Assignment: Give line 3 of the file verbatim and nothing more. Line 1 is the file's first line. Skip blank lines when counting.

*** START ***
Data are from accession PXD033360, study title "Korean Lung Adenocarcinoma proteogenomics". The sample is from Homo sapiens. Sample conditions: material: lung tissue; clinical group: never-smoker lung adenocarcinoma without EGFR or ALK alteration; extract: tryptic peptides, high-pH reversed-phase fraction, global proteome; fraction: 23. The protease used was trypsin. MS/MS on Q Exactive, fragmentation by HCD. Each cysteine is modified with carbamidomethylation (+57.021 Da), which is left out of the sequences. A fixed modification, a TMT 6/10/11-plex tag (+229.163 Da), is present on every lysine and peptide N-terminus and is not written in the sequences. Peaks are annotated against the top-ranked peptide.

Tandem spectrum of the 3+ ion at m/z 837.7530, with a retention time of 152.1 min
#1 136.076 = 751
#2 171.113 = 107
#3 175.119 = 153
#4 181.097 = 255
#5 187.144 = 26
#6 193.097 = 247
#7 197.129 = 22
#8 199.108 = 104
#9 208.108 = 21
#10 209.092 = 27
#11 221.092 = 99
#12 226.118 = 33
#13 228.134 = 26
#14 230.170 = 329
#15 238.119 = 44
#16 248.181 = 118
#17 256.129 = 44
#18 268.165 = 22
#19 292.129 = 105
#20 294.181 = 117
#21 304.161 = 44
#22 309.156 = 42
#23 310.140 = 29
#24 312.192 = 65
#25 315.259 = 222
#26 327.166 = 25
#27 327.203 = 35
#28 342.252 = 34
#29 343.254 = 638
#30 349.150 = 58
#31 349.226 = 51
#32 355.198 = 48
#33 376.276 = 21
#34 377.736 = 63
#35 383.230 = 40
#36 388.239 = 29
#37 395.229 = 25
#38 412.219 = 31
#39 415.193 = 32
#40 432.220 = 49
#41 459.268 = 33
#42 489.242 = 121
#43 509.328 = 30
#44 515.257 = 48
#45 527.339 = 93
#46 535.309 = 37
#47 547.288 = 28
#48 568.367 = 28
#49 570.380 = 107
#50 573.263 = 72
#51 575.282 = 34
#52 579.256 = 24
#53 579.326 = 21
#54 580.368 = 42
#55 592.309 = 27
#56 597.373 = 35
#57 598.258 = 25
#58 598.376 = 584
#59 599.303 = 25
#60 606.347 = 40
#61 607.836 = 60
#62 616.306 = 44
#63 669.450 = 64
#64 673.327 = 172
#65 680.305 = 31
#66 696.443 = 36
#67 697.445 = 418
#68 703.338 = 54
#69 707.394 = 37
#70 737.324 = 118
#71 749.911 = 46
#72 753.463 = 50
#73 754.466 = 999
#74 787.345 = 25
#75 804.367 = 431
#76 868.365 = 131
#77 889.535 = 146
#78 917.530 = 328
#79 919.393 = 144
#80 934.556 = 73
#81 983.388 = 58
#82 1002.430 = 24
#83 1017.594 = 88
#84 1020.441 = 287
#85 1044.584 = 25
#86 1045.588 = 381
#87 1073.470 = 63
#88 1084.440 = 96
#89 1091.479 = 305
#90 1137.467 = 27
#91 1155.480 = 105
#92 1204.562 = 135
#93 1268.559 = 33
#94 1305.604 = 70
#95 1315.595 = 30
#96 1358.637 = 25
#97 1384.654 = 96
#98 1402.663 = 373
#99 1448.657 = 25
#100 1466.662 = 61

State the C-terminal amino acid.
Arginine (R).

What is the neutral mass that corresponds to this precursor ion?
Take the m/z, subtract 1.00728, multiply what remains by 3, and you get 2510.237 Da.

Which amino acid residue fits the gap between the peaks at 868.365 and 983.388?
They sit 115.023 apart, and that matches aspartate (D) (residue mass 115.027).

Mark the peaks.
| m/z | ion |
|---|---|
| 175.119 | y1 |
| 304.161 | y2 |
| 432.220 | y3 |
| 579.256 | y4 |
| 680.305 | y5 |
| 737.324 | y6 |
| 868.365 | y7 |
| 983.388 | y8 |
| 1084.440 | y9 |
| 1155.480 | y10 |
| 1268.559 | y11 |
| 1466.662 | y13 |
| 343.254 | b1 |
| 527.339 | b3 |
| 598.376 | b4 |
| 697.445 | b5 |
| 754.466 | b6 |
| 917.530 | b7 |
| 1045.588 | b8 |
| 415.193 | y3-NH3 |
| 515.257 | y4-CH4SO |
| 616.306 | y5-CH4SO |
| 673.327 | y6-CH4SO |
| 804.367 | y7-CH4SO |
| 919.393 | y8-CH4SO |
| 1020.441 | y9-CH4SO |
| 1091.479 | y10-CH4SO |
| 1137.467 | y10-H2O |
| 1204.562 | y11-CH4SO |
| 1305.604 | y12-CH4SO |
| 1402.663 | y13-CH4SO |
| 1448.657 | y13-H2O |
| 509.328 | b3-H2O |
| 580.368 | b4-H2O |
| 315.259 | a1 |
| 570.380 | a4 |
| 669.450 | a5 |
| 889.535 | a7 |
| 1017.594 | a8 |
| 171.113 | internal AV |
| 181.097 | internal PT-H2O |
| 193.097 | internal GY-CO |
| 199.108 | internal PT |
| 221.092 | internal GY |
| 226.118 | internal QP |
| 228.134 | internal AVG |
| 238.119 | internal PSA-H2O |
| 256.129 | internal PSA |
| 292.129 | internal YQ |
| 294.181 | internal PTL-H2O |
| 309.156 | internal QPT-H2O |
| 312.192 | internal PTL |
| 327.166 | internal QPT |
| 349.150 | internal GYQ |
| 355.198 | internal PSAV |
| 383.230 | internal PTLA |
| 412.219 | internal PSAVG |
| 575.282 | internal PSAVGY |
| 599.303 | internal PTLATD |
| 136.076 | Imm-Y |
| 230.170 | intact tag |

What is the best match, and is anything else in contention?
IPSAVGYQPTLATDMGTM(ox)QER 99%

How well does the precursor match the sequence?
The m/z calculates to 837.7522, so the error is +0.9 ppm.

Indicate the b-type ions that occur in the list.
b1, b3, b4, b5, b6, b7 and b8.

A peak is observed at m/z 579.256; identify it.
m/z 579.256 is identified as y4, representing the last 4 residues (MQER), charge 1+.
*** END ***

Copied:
#1 136.076 = 751